Sunday, January 10, 2016


A review of Allan Bloom’s translation of The Republic of Plato (360 B.C. original, 1967 translation, 1991 my copy)

(Rating 3 of 5)

I have to be honest, I rated this higher than I wanted because of what a historic book it is and its impact of Western Civilization.  Yet I still rated low enough to cause myself some embarrassment.  I try to remind myself that I am rating a translation as much as the original work, but I must confess I find philosophy to be such a bore that the whole thing was a chore for me to get through.  I now understand while most college courses only have you read parts of it. Yes, there is that nice part about the cave and Socrates's thoughts on types of governments, however I found most of it to be just a rambling conversation that I often found hard to follow.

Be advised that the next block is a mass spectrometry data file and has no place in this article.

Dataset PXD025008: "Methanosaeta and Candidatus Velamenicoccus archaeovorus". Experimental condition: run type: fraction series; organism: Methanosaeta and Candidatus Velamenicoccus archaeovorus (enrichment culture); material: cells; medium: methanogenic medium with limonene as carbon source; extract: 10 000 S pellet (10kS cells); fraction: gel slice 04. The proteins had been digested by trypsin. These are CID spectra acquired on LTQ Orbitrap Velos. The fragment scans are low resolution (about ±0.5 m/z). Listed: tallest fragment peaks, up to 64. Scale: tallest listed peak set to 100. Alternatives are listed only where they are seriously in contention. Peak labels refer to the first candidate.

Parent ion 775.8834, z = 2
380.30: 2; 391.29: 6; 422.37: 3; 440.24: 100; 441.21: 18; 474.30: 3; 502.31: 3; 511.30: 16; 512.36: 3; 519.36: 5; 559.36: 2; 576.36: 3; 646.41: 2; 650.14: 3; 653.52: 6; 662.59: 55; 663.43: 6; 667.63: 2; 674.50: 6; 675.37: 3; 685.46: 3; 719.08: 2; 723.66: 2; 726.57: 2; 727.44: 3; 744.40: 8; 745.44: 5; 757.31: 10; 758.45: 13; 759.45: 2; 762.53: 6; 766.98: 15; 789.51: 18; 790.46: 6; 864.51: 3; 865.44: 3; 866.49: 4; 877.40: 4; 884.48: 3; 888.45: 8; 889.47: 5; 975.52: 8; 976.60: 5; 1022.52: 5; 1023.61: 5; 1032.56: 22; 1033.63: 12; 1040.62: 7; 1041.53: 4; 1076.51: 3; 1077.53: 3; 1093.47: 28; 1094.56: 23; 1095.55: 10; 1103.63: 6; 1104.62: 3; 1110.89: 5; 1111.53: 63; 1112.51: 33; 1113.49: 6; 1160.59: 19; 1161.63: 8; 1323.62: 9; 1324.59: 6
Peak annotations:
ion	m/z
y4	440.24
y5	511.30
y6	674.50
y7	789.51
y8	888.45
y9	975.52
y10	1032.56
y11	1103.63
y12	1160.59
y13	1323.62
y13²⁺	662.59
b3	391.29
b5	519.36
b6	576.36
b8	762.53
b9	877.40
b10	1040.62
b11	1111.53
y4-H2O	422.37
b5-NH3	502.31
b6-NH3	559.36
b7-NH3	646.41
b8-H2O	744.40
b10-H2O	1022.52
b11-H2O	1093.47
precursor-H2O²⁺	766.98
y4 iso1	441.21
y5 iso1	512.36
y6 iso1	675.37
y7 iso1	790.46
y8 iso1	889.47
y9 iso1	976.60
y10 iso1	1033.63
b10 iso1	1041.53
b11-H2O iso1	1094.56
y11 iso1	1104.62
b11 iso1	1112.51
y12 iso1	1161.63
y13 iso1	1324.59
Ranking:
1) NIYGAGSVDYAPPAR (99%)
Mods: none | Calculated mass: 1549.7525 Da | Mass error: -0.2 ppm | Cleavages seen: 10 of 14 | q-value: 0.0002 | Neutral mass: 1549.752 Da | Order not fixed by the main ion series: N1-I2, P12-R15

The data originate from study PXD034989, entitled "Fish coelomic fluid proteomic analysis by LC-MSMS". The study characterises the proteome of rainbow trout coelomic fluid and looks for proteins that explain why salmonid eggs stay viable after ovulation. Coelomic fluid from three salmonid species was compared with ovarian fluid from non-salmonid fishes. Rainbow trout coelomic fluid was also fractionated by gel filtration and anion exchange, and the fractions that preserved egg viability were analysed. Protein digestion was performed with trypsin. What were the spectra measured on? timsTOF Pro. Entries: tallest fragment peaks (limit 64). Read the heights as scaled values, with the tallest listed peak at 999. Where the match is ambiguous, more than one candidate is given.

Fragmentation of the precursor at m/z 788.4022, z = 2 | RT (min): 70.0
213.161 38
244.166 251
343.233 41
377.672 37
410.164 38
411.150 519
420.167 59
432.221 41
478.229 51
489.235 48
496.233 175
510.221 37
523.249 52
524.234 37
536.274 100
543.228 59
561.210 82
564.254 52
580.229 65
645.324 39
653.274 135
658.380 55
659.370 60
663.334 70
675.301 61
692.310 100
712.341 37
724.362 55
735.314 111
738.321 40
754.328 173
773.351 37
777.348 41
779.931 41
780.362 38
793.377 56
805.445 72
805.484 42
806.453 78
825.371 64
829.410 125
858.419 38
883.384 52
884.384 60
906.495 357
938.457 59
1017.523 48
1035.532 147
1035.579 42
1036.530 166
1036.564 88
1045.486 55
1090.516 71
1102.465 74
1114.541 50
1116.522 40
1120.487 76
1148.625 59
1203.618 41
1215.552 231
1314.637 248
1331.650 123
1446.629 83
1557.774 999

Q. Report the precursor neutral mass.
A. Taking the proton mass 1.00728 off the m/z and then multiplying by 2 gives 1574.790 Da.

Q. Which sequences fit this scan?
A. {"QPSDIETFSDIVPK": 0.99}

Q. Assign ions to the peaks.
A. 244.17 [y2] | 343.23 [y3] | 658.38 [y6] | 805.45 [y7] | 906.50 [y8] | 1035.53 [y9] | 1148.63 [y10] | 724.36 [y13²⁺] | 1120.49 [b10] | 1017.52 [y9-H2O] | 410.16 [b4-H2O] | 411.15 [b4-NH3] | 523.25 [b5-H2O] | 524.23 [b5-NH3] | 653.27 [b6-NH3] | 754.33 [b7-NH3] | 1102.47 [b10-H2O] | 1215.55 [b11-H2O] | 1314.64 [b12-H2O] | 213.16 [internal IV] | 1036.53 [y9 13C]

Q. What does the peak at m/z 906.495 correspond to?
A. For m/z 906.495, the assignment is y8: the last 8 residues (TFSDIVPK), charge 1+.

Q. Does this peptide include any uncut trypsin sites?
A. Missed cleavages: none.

Allan Bloom has a good but long essay at the end that goes on for over a hundred pages.  My only suggestion would have been to break the essay up into ten parts and feature them at the front of each of ten books that make up The Republic.  That would have made it easier to follow. Not only would it allow the reader a better way to pace themselves but it also would enable them to focus on the important parts of each book.  

            When I was done I found myself thinking of the old Mark Twain quote, “A classic is a book that everyone wishes to have read but no one wants to read.”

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